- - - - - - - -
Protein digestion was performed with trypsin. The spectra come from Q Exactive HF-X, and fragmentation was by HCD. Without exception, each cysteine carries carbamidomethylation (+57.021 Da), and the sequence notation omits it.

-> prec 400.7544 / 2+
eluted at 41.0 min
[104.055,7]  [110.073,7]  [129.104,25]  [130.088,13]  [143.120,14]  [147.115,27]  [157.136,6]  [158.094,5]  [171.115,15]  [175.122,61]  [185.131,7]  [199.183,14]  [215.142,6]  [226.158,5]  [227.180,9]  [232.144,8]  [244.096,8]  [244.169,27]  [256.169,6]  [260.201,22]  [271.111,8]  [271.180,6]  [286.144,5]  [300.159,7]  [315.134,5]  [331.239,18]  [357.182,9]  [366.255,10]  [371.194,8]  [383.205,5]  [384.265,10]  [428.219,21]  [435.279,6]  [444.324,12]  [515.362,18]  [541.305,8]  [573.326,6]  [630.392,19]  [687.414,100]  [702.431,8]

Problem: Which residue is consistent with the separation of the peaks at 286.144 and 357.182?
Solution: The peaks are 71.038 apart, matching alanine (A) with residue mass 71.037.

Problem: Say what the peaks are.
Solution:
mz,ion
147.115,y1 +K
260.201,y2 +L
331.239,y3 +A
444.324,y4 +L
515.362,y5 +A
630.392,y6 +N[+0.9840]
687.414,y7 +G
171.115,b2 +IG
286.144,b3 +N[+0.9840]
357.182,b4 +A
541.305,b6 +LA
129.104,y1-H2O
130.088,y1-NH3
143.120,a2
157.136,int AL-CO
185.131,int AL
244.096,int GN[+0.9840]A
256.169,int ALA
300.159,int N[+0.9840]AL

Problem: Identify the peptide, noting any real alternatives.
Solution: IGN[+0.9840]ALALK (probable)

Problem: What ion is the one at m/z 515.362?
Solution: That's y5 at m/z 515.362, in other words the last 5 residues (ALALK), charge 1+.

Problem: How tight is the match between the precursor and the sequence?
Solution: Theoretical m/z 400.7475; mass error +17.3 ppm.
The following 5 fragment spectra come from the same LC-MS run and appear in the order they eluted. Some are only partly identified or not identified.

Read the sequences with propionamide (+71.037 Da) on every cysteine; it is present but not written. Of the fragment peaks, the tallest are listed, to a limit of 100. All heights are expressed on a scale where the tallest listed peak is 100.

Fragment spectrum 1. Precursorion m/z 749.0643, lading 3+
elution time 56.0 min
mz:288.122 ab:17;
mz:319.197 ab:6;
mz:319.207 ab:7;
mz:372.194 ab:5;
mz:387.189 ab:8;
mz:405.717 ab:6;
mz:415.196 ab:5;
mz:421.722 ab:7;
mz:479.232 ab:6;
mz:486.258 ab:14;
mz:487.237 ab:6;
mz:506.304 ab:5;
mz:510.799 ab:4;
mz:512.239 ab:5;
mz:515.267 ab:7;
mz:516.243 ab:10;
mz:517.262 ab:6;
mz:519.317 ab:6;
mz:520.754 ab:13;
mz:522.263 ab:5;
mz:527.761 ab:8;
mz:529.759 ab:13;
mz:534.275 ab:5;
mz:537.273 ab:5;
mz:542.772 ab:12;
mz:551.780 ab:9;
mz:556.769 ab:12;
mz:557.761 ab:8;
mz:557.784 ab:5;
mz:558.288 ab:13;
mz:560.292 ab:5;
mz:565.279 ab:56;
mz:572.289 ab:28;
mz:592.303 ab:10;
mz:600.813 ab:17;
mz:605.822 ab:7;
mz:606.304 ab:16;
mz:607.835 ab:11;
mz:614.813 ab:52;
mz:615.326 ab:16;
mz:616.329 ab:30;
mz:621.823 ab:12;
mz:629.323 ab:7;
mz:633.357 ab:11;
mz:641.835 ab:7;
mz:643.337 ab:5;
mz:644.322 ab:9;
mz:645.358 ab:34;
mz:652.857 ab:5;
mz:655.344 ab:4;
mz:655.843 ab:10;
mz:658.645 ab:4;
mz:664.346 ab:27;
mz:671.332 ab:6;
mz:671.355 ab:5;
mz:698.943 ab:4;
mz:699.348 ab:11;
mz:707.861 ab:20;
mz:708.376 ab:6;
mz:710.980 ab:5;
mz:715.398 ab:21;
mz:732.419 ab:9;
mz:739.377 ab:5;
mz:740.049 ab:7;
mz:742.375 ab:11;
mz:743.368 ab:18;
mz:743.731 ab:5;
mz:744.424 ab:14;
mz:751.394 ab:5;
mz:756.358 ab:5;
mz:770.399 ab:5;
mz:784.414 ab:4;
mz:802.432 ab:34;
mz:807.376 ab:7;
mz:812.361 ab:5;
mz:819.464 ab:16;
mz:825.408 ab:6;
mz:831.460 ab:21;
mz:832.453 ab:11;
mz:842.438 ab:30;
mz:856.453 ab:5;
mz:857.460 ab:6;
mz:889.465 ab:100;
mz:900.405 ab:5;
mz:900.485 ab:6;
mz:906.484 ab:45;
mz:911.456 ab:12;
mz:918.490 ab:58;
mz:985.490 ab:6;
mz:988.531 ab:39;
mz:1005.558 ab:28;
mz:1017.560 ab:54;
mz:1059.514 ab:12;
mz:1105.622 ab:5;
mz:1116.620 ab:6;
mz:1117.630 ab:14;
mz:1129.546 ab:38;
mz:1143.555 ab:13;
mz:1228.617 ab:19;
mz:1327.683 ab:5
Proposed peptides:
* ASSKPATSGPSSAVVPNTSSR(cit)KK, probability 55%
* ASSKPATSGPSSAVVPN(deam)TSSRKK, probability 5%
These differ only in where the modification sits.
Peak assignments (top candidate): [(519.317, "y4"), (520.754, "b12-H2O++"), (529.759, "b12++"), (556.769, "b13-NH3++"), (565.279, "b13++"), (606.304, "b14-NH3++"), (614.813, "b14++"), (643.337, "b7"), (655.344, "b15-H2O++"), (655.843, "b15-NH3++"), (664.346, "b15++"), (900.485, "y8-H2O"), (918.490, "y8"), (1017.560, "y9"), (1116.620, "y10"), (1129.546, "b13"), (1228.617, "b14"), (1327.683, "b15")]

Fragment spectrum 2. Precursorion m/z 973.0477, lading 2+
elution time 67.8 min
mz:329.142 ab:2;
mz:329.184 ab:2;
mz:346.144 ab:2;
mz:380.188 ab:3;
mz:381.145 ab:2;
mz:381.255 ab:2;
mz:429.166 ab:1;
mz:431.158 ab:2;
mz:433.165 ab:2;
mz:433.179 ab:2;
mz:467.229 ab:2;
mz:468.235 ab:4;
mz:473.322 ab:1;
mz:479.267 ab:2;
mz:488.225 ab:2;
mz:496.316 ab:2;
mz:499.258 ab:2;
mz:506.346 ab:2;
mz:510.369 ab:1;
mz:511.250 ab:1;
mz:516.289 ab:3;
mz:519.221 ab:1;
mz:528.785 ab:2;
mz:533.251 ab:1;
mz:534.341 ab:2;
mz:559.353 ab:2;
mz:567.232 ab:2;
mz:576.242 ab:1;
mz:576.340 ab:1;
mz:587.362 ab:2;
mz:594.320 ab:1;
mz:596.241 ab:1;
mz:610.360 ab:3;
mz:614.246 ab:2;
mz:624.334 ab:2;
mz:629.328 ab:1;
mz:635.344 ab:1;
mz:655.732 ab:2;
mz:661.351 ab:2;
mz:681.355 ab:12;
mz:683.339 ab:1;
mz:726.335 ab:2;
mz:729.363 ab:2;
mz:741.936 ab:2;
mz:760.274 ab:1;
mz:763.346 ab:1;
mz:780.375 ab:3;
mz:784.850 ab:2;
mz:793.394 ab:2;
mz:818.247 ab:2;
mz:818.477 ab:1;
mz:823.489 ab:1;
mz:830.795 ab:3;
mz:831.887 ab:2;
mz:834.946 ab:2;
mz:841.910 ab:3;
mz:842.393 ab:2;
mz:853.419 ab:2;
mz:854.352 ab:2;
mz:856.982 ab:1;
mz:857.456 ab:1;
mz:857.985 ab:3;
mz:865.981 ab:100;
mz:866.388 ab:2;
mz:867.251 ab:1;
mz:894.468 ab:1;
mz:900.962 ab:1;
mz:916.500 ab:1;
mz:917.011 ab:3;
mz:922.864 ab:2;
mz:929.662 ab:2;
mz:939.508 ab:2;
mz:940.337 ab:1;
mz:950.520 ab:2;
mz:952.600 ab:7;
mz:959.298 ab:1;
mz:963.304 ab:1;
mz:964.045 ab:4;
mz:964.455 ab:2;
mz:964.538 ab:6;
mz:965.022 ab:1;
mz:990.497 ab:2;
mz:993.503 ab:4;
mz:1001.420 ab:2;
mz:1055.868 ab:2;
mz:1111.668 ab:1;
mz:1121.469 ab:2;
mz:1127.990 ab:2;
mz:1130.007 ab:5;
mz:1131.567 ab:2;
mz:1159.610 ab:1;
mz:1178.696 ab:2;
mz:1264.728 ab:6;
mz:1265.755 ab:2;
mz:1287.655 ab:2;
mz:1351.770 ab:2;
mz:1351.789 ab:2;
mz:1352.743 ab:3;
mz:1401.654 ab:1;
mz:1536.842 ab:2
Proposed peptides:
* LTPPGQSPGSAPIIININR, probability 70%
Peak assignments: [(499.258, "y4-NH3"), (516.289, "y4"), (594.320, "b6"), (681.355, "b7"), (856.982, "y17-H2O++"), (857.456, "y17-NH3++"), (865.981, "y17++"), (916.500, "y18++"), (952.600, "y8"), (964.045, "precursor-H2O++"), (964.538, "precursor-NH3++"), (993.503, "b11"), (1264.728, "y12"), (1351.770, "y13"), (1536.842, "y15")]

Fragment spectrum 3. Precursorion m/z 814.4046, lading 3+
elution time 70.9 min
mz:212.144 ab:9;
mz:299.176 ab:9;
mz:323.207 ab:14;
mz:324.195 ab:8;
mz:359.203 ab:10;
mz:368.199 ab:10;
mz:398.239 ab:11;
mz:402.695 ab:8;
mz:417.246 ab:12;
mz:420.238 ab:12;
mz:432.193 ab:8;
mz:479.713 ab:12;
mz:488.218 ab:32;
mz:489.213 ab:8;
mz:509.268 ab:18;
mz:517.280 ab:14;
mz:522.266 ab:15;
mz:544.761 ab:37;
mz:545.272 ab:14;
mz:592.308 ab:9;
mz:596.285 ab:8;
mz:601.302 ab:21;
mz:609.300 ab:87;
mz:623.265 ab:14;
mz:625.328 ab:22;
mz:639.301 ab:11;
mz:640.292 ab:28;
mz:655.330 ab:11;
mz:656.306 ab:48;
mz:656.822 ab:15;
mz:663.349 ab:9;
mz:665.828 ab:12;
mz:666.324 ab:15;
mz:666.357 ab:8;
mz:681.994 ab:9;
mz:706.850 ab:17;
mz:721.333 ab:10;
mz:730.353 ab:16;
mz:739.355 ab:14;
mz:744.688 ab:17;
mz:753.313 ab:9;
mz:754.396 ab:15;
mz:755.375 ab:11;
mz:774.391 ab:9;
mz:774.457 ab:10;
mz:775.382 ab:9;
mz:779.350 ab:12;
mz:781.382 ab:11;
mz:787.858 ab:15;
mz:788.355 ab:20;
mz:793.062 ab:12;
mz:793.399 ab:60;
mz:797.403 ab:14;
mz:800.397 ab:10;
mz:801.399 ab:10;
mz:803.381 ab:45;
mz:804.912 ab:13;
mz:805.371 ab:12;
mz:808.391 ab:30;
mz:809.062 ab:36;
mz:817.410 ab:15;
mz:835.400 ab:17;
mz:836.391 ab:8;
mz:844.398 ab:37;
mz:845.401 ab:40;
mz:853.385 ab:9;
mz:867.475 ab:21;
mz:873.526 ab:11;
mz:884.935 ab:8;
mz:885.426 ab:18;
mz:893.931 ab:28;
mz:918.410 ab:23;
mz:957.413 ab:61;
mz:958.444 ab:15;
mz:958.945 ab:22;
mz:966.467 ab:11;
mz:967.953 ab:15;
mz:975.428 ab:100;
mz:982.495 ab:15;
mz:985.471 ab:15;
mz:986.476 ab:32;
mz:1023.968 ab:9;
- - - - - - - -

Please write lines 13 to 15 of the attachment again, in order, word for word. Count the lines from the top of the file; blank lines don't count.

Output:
444.324,y4 +L
515.362,y5 +A
630.392,y6 +N[+0.9840]